Being a creative professional is often one of the best things ever — I get paid to do awesome things like design websites and wedding invitations (a quickly growing side hustle…), develop content strategies, plan social media content, and write stuff. Other times, it can feel like the absolute worst thing ever when a client wants to use a twelve-color palette, four different fonts, and a low-quality iPhone picture as their website’s header. And, oh yeah, all of those elements should appear with equal emphasis…and can we add another color to really make it pop? Also, I really like exclamation points, can we use all of them??!!

Figuring out how to tell a client or coworker that what they want is bad design or bad writing (without saying they want bad design or bad writing…) is hard. Everyone has their own opinions about what looks good (and what doesn’t) and when it comes to a creative project, everyone wants their opinions to be heard. Obviously, my creative tastes are not the only good creative tastes out there. But if you’re working with a twelve-color palette, you can’t use every color with equal emphasis — it would be overwhelming and there would be no cohesion. If you’re writing something for professional use, excessive punctuation or cliché writing might not be the best representation for your brand — it might be worth exploring other ways to convey excitement and emotion. Less (in my experience) is generally enough.

Same with fonts: my rule of thumb is a sans-serif font for web copy/print headers and a serif font for web headers/print copy, plus a script or other fun accent font if needed. Generally I use that accent font just for stylizing headers: think of a really classy suit your sans-serif and serif fonts  — with a fun statement piece  — your script font (at my first job out of college, our organization worked with a great local design firm on an organizational rebrand. The principal creative used this metaphor to describe the accent color in the logo, and I just really loved that visual as someone who likes colors and fashion). Sometimes a client might want to add earrings or a hat (read: might want to use an accent element more liberally), and that can be totally okay. It’s when every piece of an outfit (or website, or brochure, or etc.) becomes a “statement” piece that you’ve got a problem — if every piece is making a statement, what exactly is the statement as a whole?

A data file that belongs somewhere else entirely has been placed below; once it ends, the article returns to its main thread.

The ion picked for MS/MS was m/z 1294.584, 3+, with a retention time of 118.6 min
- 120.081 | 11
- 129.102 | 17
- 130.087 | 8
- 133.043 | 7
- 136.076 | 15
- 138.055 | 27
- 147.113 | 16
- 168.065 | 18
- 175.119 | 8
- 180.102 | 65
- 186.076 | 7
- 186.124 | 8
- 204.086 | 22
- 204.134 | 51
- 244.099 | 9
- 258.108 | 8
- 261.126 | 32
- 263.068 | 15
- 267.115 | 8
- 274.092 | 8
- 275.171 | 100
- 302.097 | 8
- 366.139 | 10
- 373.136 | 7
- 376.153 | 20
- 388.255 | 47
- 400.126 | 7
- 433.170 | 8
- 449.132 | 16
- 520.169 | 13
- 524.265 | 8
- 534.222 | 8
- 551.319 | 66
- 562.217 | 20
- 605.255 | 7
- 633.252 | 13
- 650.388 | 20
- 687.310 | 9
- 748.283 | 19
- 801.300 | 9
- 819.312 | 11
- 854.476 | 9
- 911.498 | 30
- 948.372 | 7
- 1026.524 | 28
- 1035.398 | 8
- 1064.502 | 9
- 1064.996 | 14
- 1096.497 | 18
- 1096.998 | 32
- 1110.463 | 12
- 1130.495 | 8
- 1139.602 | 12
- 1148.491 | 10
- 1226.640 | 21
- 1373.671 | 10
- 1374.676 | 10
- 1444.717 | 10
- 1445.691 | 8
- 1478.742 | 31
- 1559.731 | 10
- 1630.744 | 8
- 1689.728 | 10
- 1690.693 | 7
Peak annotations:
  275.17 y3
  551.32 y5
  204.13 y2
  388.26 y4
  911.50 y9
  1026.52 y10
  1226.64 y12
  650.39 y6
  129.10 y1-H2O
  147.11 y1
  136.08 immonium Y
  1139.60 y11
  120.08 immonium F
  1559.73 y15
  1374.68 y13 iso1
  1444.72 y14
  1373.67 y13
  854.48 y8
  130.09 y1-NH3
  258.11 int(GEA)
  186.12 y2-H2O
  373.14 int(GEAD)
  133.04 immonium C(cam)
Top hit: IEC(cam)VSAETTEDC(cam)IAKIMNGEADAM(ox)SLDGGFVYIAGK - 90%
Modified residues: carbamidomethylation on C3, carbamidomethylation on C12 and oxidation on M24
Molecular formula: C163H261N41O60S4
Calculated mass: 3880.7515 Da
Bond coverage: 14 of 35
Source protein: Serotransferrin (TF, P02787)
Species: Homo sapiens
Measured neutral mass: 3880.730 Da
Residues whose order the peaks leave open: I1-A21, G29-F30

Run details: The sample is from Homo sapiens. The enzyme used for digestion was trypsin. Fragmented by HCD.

When someone is married to all twelve colors in their palette and all four fonts they want to use, it can be next to impossible to find middle ground. Especially if you tend to skew more minimal with design like me, working with a color-happy client can be a huge challenge. Designing professionally often requires a certain level of flexibility because no person’s preferences are going to be exactly the same as yours  — but as a creative, that can be really, really tough to remember in the moment. It’s the same with writing — I come from a literary creative writing background so excessive use of clichés (read: lazy writing), superfluous punctuation, and overly flowery metaphors make me very, very sad. These are some of the things I try to keep in mind when working with a client whose ideas are less than symbiotic with mine:

I’m designing for the client, not for me.